Blockchain has been one of the technologies that are most cited on those “emerging technologies” lists at the beginning of each year for the past several, yet there is no mainstream indication that the technology is being integrated into tools that can benefit businesses and individuals. Today, we thought we would take a look at some of the ways blockchain technology was going to be used to improve digital systems and what is taking so long for these tools to be developed and initiated.
Before we get into the uses of blockchain, and how far along the different uses of it are at this point in time, let’s review what blockchain technology is. Blockchain is a distributed ledger system that is encrypted to provide an uneditable chain of transactions. The technology effectively provides the security, reliability, and transparency that can make it useful in many applications; which is why it has been lauded as a revolutionary technology that has the potential to transform our world.
When people talk about a technology the way that people talk about blockchain, it’s hard to know what is conjecture and what is practical. For blockchain, however, it really is the kind of technology that can make huge inroads on making data systems more secure. This is why it is kind of surprising that development of blockchain-inherent tools aren’t being pushed too fast.
If you are talking about practical blockchain technology, it starts with cryptocurrency. Cryptocurrency is mined by users completing verified transactions to create blocks. As blocks are completed and added to the blockchain, users get the cryptocurrency. Depending on the blockchain that is being used, this currency can be Bitcoin, Ethereum, Litecoin, Dogecoin, etc. While this is admittedly cool, solving the world’s cybersecurity challenges has very little to do with cryptocurrency.
All types of industries were searching for ways to utilize blockchain to improve reliability and security in their IT systems especially fields that include healthcare, financial services, and manufacturing and distribution. Since the technology has already proven its value, it’s really a matter of companies using production examples of blockchain solutions. That’s where the problem lies.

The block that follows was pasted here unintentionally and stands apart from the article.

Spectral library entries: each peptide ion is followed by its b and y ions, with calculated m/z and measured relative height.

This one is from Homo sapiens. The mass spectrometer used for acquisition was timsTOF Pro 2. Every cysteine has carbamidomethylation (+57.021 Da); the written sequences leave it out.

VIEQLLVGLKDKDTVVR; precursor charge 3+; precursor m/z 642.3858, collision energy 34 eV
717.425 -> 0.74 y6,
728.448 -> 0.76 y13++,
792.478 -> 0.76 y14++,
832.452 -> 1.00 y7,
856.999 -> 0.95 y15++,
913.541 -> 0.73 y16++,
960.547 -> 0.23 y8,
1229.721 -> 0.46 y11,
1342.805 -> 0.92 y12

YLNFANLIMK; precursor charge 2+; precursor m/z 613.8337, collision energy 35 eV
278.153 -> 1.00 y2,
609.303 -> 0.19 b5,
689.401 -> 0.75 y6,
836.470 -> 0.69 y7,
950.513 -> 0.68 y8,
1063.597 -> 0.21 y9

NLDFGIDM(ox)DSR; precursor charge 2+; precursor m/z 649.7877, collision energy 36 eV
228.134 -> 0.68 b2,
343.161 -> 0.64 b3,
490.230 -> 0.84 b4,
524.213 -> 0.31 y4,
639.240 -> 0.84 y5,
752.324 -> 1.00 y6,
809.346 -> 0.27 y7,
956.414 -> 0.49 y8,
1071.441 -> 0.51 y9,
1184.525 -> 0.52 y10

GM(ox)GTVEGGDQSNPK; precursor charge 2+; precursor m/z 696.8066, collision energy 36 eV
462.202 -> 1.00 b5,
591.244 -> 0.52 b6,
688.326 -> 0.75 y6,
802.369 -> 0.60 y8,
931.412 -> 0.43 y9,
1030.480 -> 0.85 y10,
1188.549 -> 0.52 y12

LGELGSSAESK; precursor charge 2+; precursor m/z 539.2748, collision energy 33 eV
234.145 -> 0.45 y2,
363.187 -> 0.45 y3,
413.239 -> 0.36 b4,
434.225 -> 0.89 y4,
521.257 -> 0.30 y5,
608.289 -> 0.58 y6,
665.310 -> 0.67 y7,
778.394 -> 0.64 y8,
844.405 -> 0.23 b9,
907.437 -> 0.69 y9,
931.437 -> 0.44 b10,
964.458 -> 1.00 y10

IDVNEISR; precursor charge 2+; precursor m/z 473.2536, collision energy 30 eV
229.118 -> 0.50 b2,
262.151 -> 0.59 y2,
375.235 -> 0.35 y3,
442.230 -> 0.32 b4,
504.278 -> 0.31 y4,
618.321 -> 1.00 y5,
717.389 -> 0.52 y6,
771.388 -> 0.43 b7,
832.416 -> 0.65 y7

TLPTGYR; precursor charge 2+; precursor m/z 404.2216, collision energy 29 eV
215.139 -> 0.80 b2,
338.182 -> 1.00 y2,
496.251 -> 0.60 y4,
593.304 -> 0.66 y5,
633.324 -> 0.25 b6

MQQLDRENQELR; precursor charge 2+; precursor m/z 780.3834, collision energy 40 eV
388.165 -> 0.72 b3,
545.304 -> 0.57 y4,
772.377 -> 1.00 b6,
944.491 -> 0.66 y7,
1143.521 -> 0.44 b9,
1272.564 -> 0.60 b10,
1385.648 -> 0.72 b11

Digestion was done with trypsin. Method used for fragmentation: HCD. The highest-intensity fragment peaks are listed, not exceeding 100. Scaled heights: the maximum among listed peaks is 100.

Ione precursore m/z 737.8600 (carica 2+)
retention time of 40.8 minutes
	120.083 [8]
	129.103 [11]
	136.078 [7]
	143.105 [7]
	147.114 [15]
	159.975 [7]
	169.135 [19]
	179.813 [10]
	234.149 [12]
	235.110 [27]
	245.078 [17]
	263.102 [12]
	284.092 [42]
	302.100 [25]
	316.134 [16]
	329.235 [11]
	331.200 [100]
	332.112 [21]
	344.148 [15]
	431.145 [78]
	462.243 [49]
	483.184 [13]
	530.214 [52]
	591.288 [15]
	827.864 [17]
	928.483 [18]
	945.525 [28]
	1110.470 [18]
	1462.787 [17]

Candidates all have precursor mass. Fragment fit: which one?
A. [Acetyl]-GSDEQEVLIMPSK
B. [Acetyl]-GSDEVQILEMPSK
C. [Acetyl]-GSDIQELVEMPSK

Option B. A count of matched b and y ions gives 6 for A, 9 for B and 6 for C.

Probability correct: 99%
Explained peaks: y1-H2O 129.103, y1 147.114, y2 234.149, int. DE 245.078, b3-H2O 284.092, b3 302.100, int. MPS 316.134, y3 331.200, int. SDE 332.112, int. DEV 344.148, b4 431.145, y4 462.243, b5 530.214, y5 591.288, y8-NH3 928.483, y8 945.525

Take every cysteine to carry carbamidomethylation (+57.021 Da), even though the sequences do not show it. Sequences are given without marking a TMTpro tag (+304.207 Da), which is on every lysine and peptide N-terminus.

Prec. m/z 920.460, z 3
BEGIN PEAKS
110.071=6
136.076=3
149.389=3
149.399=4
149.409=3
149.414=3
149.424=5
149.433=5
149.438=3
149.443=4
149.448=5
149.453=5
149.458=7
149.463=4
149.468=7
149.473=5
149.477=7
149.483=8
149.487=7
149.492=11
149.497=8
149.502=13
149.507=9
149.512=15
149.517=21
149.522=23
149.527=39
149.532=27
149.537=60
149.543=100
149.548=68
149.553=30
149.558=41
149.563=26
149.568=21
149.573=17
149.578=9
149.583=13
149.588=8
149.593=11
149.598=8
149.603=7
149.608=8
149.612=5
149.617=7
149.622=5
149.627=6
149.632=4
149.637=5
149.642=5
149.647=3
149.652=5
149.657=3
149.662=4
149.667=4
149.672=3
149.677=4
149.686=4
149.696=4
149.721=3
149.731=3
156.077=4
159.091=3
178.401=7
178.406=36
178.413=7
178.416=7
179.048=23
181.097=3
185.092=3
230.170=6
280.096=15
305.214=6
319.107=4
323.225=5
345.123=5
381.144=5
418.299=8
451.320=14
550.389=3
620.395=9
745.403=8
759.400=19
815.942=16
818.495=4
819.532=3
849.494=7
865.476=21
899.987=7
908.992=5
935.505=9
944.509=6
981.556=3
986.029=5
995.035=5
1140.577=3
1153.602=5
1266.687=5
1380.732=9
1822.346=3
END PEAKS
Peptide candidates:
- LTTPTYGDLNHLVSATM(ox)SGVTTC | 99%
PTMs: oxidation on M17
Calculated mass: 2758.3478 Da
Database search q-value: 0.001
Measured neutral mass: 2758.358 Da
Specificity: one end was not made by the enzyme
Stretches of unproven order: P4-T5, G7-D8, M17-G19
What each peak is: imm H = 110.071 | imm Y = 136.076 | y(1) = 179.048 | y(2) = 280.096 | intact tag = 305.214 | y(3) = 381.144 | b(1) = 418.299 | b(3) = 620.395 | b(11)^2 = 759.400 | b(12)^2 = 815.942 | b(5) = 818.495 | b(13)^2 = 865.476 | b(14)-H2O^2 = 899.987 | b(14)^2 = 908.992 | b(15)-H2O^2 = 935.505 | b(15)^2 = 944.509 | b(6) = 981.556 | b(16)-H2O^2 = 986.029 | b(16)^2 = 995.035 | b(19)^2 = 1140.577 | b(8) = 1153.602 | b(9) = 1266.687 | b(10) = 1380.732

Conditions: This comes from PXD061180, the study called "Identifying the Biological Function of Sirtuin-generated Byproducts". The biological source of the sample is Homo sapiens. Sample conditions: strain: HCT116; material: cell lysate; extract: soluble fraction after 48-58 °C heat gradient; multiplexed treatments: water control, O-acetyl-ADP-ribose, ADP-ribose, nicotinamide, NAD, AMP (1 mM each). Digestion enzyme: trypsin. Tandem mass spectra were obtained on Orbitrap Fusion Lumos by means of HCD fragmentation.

The main problem with replacing the systems we have in place today with blockchain-fueled ones is a matter of—like most things in business—cost. It’s been proven, albeit in specialized cases, to effectively eliminate costs and surplus time out of almost any process, but trying to reinvent whole industries is going to take some time. It’s not just a matter of inserting a blockchain into a piece of software, and it will require a massive transformation in a lot of the parts of the value cycle to effectively implement. Decentralization isn’t the normal operating procedure and it’s going to take some time to build blockchain-integrated tools that work for businesses in different industries and for different purposes. In fact, it’s going to take people changing the way they view the transparency of information.
That’s not going to happen overnight.
A few industries have been able to make blockchain-fueled tools work for them. They include:
And the list is growing rapidly. It’s only a matter of time before businesses of all sizes and all strategies will be utilizing secure, reliable, and transparent blockchain technology.
What do you think? Is blockchain something that you believe in? Would you like to see more blockchain-related content to help you understand the concept a little better? If so, leave your thoughts in the comments section below, and check back soon for more great technology information.